A screenshot of an interview with comedians on Zoom. Pictured are Maro Lesioti (top-left), Stavroula Pabst (top-right), Menelaos Prokos (bottom-left), and Angelos Spiliopoulos (bottom-right).

Only Stage Left, The Internet: A Look Into Greece’s Virtual Comedy Scene During COVID-19

At a time when traditional socializing isn’t possible, Greek comedians have had to get creative. Fortunately, they have the internet at their fingertips.

Stavroula Pabst
Apr 20, 2020 · 7 min read

Due to the COVID-19 crisis, all non-essential businesses are closed. This means that Greeks haven’t been able to go to their favorite tavernas, cafes, and bars for about a month. More importantly, many haven’t been able to work. The schools and churches have been closed, and the summer (and the business its tourism season brings) is up in the air.

Such a crisis also means that performers haven’t been able to perform. Comedy staples in Athens, such as Los Angeles in Gkazi and the Sunday stand-up nights at Foka Negra in Fokionos Negri have been postponed for the indefinite future.

For the comedians of Greece, life has turned upside down.

Certainly, such a situation means that there is an economic struggle for comedians, like many others in the gig economy. Simply put, no performances generally means no income.

The impact on comedy, however, is more than economic. Ultimately, comedy is a social activity. Stand-up simply is not the same without an audience. Improv is all about working together to make a scene. Comedy publications have writer’s rooms so that writers can work together to come up with the best of jokes.

So what happens when comedians can’t meet? This is an unprecedented situation many comedians and other entertainers in Greece and around the world face in light of the COVID-19 pandemic.

Stage left, the internet.

While comedians may not be able to see each other in person, they are more connected with one another online than ever before. This means that the potential to collaborate and publish new work and even perform “live” is not completely gone. Rather, it is available in ways never seen before.

As such, many Greek comedians have taken to their corners of the internet, such as Greek entertainment website Luben TV and the popular Instagram account AncientMemes, to let off steam. And with a (somewhat) captive audience, quarantine-related memes, podcasts, and livestream performances abound.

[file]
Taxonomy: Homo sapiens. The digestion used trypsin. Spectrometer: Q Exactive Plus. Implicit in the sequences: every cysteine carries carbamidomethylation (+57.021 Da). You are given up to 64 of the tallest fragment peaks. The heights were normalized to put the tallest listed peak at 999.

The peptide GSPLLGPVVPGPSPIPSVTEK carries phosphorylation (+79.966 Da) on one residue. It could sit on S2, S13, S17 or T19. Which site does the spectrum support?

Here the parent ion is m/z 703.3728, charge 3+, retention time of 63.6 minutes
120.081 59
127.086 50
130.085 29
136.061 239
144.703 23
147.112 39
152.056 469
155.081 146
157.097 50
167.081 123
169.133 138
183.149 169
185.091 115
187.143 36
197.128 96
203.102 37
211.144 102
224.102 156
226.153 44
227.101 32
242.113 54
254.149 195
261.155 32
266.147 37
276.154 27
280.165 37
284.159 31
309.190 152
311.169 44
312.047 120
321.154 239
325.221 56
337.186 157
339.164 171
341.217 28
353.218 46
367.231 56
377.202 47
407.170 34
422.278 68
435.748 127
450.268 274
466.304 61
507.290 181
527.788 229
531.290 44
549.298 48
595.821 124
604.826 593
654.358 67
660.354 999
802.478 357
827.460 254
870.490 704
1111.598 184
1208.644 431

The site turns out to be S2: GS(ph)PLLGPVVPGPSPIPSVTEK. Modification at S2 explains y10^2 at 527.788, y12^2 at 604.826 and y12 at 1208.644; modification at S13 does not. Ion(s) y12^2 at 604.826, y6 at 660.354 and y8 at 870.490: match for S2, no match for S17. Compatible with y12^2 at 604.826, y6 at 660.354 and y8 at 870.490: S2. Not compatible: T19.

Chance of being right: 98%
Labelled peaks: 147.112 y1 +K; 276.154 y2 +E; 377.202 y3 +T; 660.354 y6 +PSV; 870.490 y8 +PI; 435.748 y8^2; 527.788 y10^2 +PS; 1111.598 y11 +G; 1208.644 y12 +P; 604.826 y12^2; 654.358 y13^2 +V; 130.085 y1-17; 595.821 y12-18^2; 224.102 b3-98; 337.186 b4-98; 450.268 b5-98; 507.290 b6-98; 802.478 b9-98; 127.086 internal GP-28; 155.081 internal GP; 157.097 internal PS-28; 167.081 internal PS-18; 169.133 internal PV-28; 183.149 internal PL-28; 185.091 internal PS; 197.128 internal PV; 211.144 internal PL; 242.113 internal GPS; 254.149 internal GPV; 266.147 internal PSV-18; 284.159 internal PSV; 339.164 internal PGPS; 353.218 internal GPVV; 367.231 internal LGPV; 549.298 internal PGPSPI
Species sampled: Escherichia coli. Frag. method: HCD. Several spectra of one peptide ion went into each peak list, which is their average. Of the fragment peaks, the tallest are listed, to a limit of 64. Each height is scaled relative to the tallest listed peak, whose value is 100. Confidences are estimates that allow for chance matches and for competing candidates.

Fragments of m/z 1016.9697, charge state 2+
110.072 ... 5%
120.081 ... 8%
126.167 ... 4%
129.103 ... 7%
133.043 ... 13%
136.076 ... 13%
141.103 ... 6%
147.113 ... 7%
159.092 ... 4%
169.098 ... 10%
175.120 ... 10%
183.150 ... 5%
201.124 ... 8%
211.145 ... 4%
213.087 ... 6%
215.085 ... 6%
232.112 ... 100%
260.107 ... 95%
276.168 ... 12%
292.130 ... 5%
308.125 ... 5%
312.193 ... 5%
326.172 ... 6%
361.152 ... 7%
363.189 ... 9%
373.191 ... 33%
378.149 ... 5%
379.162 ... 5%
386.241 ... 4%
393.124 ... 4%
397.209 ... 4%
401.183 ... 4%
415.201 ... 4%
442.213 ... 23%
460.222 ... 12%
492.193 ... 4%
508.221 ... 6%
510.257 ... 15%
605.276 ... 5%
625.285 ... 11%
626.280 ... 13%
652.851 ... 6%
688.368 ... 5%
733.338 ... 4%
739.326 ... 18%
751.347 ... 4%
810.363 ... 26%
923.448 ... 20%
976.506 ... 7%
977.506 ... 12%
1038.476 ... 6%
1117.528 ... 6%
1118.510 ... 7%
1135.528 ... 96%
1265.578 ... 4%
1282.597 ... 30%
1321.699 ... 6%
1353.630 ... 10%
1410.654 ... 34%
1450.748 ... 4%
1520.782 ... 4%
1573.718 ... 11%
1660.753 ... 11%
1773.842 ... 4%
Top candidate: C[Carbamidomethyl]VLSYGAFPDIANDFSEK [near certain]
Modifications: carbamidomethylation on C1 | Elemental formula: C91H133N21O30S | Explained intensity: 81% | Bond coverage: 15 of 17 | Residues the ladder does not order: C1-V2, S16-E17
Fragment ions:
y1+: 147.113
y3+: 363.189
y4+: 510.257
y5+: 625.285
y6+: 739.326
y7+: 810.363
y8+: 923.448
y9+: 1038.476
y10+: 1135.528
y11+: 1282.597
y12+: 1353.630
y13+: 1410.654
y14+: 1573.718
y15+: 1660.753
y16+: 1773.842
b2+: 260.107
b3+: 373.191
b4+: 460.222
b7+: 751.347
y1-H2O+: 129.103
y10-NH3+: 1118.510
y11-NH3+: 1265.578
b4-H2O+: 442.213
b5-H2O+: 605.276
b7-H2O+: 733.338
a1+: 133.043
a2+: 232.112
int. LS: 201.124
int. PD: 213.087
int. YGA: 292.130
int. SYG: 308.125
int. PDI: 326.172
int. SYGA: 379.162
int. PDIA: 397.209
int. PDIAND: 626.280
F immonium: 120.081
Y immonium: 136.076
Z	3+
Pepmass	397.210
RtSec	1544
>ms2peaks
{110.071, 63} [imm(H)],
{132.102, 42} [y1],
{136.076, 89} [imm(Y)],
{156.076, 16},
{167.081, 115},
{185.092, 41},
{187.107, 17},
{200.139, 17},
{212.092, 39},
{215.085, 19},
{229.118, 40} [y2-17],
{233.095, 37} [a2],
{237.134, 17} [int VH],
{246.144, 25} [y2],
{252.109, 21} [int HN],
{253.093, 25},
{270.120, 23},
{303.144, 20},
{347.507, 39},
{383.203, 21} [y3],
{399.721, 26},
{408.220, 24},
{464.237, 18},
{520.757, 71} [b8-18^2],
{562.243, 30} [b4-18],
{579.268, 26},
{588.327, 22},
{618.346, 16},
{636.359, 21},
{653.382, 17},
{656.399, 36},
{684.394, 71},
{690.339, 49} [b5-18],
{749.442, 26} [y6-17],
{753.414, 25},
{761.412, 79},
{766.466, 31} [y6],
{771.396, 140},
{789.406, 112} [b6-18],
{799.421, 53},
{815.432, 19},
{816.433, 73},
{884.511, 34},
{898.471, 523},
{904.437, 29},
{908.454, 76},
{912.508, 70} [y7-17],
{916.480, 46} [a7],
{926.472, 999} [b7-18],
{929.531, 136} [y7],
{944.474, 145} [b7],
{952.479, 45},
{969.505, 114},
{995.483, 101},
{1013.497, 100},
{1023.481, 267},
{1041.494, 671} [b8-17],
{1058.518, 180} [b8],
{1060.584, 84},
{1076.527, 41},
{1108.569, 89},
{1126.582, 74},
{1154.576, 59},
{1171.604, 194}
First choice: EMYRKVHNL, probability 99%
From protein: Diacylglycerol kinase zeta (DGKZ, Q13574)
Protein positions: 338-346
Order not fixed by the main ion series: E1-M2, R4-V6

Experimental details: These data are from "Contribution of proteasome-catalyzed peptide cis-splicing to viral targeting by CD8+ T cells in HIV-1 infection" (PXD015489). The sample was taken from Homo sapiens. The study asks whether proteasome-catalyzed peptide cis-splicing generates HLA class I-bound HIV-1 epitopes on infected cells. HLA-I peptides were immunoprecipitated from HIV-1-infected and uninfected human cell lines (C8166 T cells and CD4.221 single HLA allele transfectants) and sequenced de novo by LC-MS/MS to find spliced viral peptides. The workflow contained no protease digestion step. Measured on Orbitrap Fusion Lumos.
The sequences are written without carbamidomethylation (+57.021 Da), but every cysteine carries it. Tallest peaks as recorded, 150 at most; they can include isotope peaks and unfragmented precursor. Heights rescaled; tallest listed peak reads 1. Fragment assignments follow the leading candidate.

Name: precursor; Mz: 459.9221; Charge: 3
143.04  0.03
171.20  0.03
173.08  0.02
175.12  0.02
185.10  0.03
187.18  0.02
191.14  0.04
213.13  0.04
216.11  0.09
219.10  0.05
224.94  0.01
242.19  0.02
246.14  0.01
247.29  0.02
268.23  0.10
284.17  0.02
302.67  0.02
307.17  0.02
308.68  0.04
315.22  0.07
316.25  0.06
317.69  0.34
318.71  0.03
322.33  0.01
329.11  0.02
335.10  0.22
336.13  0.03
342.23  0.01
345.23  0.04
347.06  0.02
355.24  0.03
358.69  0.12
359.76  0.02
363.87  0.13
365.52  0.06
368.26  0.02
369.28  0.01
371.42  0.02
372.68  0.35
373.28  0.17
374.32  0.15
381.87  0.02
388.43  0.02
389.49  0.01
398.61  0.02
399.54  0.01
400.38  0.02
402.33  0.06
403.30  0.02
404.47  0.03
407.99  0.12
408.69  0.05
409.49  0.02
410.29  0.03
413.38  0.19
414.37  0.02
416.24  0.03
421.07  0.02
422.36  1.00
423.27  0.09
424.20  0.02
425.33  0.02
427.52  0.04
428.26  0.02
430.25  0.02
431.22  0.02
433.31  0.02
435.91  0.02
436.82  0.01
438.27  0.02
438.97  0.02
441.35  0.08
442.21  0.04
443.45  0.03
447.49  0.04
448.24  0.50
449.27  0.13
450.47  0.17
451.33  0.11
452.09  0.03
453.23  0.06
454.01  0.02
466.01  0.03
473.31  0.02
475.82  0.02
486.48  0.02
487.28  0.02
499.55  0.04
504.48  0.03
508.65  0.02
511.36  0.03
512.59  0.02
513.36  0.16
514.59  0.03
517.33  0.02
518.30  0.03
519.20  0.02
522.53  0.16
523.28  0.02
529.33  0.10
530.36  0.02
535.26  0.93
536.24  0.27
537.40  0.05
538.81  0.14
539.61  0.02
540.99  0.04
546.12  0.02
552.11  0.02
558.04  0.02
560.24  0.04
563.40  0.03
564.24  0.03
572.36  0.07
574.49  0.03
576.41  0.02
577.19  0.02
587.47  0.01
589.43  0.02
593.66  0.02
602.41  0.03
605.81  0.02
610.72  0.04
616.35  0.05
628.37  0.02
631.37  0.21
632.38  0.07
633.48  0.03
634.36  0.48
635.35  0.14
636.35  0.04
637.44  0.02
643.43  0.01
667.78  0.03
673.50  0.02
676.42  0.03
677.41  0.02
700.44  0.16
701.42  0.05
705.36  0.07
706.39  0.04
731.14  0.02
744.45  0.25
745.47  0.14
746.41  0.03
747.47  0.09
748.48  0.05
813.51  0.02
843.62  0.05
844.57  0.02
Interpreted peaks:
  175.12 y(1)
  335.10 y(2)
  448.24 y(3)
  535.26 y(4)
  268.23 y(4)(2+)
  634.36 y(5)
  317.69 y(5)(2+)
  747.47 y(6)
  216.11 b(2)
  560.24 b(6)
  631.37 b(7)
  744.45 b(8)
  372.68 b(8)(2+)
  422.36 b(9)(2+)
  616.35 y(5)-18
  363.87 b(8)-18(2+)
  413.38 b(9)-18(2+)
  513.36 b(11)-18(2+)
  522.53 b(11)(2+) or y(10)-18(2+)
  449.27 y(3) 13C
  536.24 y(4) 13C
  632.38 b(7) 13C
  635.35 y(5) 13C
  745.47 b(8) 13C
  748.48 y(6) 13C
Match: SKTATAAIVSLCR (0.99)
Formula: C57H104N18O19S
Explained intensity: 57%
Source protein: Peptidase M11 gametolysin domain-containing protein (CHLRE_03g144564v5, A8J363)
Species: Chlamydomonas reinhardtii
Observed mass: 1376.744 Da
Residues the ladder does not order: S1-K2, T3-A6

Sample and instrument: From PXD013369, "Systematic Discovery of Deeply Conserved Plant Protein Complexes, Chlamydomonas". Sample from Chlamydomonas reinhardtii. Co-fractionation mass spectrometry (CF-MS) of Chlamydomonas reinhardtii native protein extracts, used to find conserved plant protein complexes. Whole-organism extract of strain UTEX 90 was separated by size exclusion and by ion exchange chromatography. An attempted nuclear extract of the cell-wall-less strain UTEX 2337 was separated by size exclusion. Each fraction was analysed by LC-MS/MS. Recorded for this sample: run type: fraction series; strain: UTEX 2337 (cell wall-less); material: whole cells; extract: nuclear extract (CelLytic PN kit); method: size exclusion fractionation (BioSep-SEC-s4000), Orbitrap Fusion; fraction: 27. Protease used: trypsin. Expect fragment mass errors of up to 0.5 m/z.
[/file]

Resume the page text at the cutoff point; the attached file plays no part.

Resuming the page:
Quarantine-related memes created and shared by the social media account The Real Ancient Memes (@ancientmemes). The account, which has over 278,000 followers on Instagram and over 404,000 followers on Facebook, has been popular with social media savvy Greeks for years.

Live performers, in the meantime, are finding creative ways of trying out their art online. Improvibe, an improv comedy club in Athens, is trying a new approach to its weekly shows and jams: Zoom calls. While it is certainly not the same as a practice or performance in real life, Zoom, a platform that has been popularized with many now working from home, is still a way to taste the collaboration and teamwork that is key to improv.

The calls are easy to watch: one simply has to go to the organization’s Facebook page when a “performance” is to occur and the video will be posted. Viewers can leave comments on Facebook as the performance goes on, meaning that suggestions of topics for scenes can be taken that way.

The first call on 27 March had about two-hundred viewers when it first began, with over one-hundred still watching until the end of the performance ninety minutes later.

With such a success in terms of virtual attendance, Improvibe plans to continue such performances as the lockdown goes on. However, Menelaos Prokos, founder of Improvibe, felt that the quality of the improv was simply not comparable to the improv that can be done during a live show.

Screenshot of Improvibe performance “Στου Καραντινίδη LIVE! — Πρώτη παράσταση” from 27 March 2020, which was organized through zoom and posted to facebook. Featuring performers Menelaos Prokos (top-left), Ester Seremeti-Azaria (top-right), Konstantinos Kintis (bottom-left) and Michalis Panagiotakis (bottom-right).